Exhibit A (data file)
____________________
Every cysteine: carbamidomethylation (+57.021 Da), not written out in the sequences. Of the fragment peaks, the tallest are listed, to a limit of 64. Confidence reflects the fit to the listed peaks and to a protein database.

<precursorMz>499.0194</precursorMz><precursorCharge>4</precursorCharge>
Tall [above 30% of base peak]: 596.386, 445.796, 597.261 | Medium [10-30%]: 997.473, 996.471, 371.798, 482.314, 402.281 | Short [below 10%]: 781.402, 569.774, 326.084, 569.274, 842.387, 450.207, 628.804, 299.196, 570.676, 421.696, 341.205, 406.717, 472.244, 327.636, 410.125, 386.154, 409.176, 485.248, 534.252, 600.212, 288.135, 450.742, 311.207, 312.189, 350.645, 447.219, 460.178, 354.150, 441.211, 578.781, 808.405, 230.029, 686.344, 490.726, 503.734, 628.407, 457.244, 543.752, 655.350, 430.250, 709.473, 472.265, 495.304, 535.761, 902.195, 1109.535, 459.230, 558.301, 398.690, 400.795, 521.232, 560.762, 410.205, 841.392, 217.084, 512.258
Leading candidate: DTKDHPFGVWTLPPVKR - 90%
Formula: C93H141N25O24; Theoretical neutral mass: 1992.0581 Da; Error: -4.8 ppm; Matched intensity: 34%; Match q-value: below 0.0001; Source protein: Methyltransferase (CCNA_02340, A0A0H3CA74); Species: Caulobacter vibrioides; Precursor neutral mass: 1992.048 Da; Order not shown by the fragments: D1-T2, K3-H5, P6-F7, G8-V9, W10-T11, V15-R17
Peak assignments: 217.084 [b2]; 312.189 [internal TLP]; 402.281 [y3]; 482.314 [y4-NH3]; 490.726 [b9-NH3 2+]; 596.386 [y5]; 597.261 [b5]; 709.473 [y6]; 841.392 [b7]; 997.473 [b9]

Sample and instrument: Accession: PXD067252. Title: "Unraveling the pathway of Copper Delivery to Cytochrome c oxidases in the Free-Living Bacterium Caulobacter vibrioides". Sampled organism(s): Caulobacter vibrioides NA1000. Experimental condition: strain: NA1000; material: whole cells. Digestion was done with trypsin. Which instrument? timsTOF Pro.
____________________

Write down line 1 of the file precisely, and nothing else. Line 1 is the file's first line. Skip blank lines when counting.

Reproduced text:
Every cysteine: carbamidomethylation (+57.021 Da), not written out in the sequences. Of the fragment peaks, the tallest are listed, to a limit of 64. Confidence reflects the fit to the listed peaks and to a protein database.